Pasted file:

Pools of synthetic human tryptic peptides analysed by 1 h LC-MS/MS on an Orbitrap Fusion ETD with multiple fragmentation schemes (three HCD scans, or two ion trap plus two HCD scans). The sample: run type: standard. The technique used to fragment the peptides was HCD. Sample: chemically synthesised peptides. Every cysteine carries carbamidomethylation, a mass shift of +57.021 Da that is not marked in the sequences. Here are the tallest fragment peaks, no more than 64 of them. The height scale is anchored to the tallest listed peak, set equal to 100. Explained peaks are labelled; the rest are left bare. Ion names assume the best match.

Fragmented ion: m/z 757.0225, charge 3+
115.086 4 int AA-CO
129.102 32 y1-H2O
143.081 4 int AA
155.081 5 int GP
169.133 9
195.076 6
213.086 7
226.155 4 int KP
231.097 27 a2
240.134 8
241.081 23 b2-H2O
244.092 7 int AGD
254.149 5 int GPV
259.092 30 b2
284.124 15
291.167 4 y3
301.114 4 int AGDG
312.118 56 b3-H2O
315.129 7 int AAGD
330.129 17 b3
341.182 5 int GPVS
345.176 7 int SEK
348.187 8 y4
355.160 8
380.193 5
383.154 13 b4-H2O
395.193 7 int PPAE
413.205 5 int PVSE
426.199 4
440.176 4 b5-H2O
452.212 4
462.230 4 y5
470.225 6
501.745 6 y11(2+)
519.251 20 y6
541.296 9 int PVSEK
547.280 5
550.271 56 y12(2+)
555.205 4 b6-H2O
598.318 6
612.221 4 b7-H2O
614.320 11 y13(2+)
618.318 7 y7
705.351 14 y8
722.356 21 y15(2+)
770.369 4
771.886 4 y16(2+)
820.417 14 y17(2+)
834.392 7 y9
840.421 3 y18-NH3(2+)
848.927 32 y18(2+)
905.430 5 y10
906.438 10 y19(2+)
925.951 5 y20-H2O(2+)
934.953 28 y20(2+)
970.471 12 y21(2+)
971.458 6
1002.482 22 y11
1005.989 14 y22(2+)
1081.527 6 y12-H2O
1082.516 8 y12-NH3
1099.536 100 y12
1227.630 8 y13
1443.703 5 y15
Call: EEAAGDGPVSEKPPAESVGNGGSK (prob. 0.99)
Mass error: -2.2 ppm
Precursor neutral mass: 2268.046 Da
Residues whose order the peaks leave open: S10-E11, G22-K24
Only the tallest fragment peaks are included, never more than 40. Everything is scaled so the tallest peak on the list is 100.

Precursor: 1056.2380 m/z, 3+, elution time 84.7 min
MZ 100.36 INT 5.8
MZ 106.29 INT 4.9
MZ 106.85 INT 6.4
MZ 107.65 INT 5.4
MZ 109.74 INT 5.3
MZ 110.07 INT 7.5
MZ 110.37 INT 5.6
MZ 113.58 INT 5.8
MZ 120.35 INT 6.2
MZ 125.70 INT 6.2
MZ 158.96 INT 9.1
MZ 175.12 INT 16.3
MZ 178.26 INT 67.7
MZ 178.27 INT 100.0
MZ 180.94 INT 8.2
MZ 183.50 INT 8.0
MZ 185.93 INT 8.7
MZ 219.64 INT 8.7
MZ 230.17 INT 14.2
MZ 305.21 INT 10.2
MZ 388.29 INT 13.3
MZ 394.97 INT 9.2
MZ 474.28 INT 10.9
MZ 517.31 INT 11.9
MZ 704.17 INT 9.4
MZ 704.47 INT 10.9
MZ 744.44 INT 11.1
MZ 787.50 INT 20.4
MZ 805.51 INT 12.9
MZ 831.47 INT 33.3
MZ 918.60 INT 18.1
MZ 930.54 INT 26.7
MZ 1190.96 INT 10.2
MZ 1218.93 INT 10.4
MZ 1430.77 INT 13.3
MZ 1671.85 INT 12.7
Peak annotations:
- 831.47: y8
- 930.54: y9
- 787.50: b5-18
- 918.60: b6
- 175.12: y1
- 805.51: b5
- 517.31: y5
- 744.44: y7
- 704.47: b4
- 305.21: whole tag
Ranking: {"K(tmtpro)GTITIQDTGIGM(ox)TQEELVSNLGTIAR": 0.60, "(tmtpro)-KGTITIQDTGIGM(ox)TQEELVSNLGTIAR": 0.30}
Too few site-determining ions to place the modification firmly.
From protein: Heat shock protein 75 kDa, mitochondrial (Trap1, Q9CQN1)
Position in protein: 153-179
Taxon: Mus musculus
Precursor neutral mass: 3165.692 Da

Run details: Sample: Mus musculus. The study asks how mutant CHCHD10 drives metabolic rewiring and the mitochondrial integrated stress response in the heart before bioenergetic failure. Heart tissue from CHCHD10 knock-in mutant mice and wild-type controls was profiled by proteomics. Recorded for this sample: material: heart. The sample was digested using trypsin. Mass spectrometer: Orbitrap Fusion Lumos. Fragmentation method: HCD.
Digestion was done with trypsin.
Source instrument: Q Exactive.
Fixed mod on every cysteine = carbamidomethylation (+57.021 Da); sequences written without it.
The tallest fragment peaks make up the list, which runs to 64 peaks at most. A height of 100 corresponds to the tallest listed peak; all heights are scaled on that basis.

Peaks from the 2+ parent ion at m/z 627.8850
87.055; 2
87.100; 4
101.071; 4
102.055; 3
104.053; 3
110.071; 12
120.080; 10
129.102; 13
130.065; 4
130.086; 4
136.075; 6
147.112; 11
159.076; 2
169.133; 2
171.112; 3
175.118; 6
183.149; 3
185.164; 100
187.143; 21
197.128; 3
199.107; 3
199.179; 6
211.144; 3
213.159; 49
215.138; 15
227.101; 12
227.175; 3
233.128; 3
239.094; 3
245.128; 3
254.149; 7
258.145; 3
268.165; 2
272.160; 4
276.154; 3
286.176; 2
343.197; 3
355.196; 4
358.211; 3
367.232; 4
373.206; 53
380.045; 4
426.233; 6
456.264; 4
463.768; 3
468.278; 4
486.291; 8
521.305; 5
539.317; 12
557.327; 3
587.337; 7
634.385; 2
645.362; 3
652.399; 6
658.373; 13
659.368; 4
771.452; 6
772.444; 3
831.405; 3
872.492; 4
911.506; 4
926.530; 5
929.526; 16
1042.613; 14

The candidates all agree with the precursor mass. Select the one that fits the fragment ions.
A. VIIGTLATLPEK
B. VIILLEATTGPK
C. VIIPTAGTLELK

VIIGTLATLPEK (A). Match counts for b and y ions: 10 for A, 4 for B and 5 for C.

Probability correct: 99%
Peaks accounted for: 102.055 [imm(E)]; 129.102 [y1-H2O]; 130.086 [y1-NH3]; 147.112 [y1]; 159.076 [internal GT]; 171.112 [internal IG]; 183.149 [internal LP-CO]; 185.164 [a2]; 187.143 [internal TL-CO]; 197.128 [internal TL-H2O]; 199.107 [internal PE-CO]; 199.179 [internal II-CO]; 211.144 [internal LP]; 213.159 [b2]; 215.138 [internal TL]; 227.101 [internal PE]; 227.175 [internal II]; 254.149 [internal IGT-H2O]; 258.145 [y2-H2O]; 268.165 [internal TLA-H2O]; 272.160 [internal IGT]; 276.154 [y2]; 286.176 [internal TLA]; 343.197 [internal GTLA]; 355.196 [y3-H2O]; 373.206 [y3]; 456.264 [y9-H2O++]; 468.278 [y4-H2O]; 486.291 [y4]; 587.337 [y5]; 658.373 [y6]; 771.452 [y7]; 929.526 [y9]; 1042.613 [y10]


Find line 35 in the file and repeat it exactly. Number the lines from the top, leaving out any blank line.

470.225 6